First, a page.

Boeing CEO has been removed from the position of Chairman by the board of directors, as the board intends to give Dennis Muilenburg time to concentrate on bringing Boeings 737 Max back to service.
Boeing’s best- selling Jet has been grounded for more than seven months, and the group is looking for its revival. The directors wanted to make sure that the CEO can strategize better how to work things out relating to Boeing 737 Max revival. The Chairman’s post now goes to David Calhoun, who is the lead director.
Re-certification Decides Whether Max Goes Back in Air
An Aerospace analyst. Richard Aboulafia has said that if Boeing manages to be on a path to recertification in the Q4 of 2019, then Dennis Muilenburg’s Job is safe. The Giant planemaker is also a key party in the US-China trade relations that may look for the talks with the United States before making the Phase One deal. Donald Trump has announced a significant turning point in the same. As per the President, a partial agreement can bring about 20 billion dollar sales of Boeing aircraft.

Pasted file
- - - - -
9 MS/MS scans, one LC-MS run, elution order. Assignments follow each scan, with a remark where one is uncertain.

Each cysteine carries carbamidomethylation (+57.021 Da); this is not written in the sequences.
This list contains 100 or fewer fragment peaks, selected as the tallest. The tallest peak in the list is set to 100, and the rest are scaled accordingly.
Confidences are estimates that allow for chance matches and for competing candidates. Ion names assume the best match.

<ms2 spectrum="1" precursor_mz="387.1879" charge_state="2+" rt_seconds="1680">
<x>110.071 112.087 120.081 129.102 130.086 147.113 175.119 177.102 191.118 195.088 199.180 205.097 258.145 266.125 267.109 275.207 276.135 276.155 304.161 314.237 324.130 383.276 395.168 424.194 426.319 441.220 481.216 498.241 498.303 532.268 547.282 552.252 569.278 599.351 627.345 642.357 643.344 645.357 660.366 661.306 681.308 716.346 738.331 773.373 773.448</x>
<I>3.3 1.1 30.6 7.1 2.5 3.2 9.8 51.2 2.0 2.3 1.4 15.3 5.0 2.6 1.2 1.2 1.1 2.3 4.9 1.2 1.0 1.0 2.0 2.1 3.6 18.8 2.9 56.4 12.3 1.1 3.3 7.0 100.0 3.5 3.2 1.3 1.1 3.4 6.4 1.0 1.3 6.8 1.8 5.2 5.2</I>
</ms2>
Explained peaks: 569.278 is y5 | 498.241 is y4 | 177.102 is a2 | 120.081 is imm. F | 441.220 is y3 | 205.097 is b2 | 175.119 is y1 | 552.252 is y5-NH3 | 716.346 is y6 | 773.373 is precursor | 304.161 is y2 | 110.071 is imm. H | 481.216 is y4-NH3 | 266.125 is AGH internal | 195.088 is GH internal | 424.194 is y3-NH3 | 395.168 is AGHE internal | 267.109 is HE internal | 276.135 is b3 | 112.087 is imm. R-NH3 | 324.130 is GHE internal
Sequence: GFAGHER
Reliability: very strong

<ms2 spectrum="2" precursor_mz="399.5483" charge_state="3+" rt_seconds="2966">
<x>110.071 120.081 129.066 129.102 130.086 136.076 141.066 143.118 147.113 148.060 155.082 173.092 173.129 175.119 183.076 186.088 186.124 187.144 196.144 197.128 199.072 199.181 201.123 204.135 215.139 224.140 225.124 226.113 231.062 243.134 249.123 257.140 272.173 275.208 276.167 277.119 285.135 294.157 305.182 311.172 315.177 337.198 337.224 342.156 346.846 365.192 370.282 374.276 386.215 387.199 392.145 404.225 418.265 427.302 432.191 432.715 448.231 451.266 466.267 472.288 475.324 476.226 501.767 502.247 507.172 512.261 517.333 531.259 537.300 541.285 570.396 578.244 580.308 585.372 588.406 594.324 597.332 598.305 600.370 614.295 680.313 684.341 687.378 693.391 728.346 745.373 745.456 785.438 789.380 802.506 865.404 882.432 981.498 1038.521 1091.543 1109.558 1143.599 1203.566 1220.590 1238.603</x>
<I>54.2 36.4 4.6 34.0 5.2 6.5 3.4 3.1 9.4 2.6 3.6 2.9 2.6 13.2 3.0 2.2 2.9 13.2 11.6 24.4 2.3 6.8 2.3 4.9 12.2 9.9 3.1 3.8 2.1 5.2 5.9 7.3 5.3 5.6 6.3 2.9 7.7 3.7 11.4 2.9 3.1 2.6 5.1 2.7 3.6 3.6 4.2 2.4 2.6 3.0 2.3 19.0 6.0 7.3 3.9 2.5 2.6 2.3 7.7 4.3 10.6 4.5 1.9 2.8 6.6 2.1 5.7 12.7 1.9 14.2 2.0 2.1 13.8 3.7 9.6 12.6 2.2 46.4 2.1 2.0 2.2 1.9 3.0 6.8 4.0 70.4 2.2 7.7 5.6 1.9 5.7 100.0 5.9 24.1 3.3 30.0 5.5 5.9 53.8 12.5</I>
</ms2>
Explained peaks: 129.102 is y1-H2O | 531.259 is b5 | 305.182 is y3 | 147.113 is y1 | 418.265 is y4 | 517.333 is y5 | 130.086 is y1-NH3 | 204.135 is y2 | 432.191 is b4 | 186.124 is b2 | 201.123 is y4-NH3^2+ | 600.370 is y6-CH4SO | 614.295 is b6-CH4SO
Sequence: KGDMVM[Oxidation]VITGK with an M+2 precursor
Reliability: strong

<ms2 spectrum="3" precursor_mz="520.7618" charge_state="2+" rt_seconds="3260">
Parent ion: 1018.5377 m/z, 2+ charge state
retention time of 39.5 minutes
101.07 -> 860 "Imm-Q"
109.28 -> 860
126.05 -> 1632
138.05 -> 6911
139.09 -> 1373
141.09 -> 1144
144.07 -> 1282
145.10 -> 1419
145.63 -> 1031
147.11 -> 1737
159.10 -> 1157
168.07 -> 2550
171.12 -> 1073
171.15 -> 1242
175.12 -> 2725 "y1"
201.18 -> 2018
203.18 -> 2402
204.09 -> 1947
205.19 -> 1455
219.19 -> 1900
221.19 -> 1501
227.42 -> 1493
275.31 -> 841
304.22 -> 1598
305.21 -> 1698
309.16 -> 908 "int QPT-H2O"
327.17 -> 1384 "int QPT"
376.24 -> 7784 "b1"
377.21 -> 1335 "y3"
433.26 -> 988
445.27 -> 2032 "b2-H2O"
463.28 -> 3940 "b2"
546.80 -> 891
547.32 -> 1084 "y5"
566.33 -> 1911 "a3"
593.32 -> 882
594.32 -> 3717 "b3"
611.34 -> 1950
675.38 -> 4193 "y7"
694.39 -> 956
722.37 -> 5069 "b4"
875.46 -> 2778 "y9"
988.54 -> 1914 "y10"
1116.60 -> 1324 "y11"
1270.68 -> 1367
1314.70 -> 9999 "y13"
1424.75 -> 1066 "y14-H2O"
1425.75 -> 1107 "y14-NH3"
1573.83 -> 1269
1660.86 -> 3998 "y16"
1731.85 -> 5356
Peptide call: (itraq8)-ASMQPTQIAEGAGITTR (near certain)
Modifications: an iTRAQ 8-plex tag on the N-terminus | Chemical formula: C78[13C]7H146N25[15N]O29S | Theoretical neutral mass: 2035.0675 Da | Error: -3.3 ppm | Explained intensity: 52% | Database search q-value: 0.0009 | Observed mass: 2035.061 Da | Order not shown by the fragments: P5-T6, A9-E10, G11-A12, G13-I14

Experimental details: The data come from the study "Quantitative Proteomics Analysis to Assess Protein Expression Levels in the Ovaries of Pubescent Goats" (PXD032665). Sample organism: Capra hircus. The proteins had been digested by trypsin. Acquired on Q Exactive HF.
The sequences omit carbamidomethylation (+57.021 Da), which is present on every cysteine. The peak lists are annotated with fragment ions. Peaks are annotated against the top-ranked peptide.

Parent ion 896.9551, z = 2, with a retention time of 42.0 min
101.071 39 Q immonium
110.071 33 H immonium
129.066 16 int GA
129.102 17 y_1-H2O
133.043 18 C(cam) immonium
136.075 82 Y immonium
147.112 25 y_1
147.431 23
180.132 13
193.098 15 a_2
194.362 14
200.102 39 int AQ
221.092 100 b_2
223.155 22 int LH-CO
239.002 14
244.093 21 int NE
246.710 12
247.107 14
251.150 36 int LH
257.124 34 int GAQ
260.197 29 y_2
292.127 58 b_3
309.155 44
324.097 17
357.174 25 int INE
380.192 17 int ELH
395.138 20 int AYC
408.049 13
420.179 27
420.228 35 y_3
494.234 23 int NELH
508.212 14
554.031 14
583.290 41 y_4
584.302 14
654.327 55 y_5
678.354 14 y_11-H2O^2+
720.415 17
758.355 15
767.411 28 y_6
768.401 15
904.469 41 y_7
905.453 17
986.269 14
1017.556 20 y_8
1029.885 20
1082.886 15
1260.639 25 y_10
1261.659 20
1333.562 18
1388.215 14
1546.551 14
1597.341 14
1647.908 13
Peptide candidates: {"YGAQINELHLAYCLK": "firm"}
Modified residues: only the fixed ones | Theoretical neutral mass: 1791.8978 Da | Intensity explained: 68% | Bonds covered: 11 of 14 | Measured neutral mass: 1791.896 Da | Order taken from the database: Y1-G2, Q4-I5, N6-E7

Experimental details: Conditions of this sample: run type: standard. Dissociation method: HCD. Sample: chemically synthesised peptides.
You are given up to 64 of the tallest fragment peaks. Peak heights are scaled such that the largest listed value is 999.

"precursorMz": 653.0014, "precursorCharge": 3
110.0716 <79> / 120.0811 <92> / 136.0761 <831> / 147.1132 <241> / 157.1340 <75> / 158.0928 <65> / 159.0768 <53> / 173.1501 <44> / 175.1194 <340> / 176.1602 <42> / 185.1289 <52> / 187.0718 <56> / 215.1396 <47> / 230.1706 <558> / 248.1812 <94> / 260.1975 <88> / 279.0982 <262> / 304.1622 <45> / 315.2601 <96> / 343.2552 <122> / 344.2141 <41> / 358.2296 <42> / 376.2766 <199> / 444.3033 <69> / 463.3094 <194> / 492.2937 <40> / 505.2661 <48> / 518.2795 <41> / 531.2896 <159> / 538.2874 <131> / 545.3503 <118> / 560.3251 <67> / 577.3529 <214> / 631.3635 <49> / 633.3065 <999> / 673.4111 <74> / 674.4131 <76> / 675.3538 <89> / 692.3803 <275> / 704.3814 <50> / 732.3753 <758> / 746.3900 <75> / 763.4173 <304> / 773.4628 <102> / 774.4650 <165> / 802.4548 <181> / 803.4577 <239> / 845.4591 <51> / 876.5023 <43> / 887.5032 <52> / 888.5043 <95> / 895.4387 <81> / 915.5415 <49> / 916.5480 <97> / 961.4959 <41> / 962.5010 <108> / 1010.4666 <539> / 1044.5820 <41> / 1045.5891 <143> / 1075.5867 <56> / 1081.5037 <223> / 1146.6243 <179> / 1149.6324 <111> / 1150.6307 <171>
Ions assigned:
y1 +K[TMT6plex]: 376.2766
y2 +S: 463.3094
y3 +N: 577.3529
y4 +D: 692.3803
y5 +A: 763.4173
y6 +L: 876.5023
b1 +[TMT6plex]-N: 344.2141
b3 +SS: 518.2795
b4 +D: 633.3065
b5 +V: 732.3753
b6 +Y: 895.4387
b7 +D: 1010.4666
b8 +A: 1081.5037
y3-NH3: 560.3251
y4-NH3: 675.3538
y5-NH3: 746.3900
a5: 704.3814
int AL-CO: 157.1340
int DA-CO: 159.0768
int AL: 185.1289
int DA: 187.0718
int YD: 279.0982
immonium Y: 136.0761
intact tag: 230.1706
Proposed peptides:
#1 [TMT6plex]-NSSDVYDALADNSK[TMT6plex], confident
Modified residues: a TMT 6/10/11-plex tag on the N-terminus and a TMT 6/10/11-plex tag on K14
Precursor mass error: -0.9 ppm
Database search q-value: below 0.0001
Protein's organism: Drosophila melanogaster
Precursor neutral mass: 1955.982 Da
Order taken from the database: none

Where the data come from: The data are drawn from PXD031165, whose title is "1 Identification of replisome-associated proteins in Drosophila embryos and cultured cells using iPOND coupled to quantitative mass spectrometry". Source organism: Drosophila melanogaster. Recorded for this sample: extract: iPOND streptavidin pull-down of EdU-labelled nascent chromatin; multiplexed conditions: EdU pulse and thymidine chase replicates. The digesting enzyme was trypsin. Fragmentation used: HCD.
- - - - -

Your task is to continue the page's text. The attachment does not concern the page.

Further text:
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Tough Times for the CEO
On Friday, the 55-year-old CEO of the Boeing had a tough time amidst his attempts to bring Being MaX 737 back to air. He also prepares to appear before Congress on Oct 30 as Boeing is a critical player in the US-China negotiating deals. In the recent past, the image and fiscal stance of the company have taken a beating following two crashes that have led to 346 deaths.
Global grounding After Crashes
The Boeing planes have face worldwide grounding as the aftermath. The recertification of the aircraft will happen soon after the aircraft passes a crucial test flight. The test is not yet scheduled by the US regulators, though.
A Discouraging Report by Experts
A review panel of the aviation experts presented a discouraging assessment of the steps taken by the company. The report also charged US Federal administration for messing up in the way it certified and developed the Max from Boeing.
Reportedly, the company pressurized its employees having FDA authority to approve design modifications. It also charges regulators for undermining the rules and lack of skills and measures to be able to vet the changes in the design. The report was scathing, as it attributed flawed design changes responsible for two fatal air crashes.
Boeing CEO has some testing times ahead in the coming months, and the recertification would play a pivotal role in deciding whether he stays or has to leave.